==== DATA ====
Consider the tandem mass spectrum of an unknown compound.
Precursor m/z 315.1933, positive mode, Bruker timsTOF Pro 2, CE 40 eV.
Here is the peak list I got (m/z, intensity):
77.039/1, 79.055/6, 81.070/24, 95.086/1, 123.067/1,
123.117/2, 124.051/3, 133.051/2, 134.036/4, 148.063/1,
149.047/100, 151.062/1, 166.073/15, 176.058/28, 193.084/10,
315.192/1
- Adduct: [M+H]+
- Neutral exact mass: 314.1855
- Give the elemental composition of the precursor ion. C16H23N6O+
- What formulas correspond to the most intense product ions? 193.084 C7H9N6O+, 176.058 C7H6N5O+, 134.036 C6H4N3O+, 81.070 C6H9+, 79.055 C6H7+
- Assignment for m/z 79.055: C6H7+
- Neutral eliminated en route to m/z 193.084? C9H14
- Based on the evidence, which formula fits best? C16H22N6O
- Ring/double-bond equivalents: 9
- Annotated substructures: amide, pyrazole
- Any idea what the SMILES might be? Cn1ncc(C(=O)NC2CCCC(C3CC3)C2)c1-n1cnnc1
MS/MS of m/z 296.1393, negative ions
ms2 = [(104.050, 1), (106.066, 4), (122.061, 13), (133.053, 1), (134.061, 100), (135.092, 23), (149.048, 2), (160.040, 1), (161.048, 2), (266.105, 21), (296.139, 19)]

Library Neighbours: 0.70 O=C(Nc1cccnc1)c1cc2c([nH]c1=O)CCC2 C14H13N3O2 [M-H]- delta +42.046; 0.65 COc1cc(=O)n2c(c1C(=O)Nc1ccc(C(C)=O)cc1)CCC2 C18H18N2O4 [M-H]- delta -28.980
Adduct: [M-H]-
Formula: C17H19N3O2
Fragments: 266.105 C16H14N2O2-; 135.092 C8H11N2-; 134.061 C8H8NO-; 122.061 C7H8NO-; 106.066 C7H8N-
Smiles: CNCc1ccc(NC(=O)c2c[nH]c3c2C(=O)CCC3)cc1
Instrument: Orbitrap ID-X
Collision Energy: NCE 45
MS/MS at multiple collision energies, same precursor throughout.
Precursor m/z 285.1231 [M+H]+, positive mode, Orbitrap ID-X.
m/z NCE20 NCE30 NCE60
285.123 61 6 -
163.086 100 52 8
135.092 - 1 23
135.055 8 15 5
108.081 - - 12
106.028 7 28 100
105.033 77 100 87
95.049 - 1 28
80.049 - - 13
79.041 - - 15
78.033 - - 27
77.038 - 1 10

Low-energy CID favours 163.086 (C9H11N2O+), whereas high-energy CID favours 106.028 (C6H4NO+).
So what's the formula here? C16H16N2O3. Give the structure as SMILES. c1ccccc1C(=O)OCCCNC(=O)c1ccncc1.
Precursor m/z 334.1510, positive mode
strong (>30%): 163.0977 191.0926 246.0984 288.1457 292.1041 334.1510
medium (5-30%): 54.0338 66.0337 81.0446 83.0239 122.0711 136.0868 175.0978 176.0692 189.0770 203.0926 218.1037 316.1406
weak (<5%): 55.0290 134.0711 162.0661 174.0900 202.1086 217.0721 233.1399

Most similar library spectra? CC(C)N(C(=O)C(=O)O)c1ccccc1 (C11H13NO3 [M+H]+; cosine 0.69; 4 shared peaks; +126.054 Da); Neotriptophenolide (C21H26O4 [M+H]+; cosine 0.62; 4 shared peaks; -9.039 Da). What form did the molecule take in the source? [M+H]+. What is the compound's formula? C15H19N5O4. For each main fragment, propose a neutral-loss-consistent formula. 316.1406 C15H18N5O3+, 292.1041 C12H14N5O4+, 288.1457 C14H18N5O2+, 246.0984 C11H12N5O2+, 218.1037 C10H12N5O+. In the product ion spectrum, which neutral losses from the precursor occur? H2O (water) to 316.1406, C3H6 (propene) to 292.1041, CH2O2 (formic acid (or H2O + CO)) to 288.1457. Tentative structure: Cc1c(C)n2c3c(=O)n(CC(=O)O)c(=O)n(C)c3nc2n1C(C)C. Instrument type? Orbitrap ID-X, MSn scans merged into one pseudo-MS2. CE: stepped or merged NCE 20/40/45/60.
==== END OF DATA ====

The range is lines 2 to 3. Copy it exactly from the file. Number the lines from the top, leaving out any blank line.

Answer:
Precursor m/z 315.1933, positive mode, Bruker timsTOF Pro 2, CE 40 eV.
Here is the peak list I got (m/z, intensity):